If people were to eat more vegetable proteins instead of animal proteins, this would result in multiple – and much-needed – benefits. Such a ’protein transition’ will positively affect sustainable energy production, sustainable water use, biodiversity, human health and animal welfare. Collective vegetarianism is not required, but good-tasting, high quality meat substitutes ought to be used more often in place of meat. This is the most important finding of a comprehensive study of more sustainable protein production by nineteen economists, consumer researchers, food technologists, sociologists, political scientists, ecologists and chemists from three universities. The research findings are published in the book Sustainable Protein Production and Consumption: Pigs or Peas?. On Wednesday, April 12, the first copy of this book will be presented to Minister Veerman of the Dutch Ministry of Agriculture, Nature & Food Quality. The target audience however is much wider, including all ‘stakeholders in the food chain, from policy makers to consumers.’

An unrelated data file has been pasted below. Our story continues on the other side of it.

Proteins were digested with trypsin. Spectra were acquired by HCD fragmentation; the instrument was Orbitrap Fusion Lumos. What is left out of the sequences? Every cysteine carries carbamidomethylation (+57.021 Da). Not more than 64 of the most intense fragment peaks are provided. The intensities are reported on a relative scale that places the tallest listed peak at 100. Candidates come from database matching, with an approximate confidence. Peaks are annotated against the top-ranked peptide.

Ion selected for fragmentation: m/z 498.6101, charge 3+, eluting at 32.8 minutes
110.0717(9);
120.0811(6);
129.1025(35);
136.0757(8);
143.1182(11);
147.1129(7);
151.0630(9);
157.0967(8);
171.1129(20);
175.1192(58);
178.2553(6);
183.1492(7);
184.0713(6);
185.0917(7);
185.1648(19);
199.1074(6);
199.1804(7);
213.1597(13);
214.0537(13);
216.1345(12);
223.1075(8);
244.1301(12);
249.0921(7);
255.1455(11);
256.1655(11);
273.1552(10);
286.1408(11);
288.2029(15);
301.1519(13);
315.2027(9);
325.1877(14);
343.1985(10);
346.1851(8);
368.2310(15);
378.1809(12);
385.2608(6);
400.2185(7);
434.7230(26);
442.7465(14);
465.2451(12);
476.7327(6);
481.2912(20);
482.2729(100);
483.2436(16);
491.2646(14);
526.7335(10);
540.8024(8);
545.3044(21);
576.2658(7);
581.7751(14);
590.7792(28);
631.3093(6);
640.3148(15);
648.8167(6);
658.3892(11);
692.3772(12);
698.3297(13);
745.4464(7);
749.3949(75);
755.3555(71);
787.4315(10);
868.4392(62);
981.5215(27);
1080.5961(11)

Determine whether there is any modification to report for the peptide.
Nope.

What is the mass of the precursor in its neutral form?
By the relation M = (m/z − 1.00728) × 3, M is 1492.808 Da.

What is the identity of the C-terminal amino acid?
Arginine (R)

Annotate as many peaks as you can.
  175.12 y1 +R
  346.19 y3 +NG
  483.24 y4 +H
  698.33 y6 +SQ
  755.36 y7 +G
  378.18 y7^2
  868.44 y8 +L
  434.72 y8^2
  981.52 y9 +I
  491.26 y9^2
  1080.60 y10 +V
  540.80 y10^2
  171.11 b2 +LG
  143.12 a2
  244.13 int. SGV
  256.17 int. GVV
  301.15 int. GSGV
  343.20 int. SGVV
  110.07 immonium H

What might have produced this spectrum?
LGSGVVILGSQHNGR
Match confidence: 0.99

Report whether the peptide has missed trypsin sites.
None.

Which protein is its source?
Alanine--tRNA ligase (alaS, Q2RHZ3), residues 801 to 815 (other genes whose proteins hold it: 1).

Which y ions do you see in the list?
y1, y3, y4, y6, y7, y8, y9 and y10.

The study is called PROFETAS (Protein Foods, Environment, Technology And Society) and was financed by the Dutch National Science Foundation NWO and the Technology Foundation STW, the Ministry of Agriculture, Nature and Food Quality and private companies. The researchers are from Vrije Universiteit Amsterdam, Wageningen University & Research Centre and the University of Twente.
Facts about meat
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